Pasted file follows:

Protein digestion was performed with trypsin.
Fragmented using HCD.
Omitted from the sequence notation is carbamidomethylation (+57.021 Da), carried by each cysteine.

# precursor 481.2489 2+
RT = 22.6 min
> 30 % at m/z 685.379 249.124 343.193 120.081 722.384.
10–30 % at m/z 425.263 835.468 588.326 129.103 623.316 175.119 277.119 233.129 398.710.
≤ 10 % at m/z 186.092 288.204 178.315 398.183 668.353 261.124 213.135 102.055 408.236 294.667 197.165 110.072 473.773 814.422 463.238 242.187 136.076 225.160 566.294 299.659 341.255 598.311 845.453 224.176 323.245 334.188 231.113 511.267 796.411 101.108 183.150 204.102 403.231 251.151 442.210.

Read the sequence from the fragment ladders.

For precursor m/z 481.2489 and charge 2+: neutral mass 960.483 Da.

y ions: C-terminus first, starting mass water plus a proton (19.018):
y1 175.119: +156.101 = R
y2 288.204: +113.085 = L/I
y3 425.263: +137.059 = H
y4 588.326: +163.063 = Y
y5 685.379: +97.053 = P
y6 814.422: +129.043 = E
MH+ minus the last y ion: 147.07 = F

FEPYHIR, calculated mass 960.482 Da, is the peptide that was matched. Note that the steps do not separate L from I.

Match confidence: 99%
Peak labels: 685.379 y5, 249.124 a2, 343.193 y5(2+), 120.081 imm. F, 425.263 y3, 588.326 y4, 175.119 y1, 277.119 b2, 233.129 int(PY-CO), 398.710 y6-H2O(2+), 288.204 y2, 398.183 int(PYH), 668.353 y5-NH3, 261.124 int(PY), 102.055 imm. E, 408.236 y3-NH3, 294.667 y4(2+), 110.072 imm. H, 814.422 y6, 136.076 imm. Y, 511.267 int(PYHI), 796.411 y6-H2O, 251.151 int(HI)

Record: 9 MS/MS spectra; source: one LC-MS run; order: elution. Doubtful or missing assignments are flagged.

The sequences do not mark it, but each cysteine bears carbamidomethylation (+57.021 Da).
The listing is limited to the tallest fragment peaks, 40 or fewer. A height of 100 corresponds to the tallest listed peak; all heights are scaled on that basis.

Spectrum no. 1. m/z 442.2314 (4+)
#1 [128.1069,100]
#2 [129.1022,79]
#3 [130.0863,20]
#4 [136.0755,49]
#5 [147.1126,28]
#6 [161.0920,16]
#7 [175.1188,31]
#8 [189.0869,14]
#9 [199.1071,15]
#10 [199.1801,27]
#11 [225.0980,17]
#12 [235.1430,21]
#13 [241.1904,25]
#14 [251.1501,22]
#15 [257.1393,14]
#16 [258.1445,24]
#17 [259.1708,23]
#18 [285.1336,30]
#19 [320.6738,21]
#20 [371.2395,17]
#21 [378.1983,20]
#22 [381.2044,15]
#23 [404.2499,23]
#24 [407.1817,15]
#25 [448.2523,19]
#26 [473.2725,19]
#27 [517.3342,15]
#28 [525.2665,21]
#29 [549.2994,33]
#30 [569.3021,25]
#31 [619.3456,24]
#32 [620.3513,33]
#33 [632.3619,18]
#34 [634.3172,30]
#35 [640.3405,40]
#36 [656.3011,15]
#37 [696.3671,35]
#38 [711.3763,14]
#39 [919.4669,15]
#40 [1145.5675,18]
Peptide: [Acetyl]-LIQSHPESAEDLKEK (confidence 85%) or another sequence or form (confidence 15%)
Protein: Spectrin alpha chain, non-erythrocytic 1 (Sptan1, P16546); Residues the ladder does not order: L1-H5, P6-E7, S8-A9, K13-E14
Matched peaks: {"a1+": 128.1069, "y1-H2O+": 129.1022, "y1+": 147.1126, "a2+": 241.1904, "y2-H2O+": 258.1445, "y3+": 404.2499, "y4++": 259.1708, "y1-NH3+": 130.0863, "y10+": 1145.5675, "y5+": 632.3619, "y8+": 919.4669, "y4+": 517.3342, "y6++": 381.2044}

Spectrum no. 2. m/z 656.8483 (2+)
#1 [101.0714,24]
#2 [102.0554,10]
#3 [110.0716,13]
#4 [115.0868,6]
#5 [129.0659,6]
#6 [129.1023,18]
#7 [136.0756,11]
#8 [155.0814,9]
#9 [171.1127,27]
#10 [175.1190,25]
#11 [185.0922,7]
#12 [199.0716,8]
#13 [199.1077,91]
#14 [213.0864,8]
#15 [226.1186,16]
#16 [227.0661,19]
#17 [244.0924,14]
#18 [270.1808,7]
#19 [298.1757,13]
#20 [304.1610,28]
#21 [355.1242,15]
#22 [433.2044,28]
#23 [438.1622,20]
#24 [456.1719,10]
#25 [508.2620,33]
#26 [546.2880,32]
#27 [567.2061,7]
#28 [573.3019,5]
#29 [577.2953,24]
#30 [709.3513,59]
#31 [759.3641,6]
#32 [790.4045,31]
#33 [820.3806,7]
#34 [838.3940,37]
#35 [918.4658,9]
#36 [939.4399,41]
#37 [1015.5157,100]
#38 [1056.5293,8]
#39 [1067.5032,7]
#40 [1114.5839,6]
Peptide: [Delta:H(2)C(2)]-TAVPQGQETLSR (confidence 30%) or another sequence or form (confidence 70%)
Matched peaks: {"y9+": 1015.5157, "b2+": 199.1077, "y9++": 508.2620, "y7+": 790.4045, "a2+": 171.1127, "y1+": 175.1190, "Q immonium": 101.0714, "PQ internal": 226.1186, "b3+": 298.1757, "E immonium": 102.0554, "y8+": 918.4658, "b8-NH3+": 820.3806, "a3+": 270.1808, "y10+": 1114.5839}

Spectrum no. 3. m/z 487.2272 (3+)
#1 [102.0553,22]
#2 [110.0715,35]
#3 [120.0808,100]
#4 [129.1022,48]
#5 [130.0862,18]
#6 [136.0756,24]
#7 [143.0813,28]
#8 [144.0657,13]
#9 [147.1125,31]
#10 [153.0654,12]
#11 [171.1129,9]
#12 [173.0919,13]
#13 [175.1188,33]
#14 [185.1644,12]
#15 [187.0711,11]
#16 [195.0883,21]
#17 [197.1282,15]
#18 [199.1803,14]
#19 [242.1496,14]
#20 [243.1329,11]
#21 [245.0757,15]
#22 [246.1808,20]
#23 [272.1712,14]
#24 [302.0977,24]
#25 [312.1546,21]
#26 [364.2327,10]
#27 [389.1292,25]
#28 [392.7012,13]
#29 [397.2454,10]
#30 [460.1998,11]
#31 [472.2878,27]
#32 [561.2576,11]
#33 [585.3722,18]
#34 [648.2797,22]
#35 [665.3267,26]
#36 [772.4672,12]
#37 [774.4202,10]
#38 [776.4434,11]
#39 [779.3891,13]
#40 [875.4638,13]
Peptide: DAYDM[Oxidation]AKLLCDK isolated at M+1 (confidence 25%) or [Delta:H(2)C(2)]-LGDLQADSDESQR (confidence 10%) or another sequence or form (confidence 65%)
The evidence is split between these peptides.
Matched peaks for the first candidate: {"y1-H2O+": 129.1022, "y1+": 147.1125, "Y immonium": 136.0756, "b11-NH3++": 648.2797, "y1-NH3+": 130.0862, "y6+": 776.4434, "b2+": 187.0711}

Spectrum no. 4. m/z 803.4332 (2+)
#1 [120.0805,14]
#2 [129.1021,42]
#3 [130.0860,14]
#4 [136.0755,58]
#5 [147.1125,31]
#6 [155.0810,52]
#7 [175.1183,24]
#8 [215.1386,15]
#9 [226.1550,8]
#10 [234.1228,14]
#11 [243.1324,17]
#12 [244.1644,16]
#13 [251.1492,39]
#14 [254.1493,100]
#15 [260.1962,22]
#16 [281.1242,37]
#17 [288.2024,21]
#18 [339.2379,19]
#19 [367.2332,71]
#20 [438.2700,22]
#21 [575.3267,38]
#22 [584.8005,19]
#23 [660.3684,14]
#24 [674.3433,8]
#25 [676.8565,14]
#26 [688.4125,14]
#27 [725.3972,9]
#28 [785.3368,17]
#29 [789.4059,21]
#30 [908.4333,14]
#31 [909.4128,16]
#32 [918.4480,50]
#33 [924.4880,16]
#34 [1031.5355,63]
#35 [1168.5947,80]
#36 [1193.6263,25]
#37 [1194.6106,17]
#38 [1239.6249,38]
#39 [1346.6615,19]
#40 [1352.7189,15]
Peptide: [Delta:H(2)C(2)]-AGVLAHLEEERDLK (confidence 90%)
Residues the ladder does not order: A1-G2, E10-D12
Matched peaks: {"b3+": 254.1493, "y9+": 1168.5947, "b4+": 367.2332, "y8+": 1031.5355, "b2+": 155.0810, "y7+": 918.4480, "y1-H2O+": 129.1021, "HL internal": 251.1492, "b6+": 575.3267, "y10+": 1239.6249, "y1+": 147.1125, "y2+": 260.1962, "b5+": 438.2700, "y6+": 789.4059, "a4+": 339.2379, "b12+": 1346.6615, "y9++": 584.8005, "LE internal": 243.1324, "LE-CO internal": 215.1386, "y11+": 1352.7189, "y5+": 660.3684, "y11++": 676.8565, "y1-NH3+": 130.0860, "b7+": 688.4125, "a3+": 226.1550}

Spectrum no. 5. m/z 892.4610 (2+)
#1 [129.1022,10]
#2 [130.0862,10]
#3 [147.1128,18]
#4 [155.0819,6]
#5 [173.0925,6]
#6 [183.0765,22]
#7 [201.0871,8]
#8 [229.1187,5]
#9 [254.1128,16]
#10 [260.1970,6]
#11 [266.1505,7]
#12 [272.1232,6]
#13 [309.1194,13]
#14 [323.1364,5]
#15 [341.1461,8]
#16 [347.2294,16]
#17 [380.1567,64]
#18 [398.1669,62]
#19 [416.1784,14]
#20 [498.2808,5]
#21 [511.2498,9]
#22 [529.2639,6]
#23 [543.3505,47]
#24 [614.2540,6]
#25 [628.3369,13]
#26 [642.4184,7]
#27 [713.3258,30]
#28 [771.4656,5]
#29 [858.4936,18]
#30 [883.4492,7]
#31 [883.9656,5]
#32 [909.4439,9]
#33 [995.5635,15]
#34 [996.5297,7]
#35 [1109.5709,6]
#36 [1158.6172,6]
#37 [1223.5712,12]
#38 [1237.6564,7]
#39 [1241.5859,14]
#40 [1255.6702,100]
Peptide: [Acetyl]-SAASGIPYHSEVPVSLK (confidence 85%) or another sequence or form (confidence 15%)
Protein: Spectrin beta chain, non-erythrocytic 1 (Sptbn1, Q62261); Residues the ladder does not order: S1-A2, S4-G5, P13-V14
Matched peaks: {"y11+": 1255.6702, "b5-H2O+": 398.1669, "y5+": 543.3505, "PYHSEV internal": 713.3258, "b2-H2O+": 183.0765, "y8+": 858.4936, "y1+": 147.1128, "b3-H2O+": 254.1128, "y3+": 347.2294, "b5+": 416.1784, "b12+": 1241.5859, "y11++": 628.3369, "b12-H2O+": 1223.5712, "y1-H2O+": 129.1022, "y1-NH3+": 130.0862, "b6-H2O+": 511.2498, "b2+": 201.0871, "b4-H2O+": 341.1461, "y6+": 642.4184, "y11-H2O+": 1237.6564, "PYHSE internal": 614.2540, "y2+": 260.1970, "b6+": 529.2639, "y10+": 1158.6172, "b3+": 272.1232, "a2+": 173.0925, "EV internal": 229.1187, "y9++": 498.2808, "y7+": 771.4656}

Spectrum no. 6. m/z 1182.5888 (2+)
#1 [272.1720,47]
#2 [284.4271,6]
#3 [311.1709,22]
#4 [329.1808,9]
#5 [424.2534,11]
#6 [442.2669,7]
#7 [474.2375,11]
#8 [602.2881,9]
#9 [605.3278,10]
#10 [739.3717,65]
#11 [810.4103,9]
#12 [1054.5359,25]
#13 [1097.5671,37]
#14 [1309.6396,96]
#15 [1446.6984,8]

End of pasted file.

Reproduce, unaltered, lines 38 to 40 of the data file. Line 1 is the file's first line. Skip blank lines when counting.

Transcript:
#13 [241.1904,25]
#14 [251.1501,22]
#15 [257.1393,14]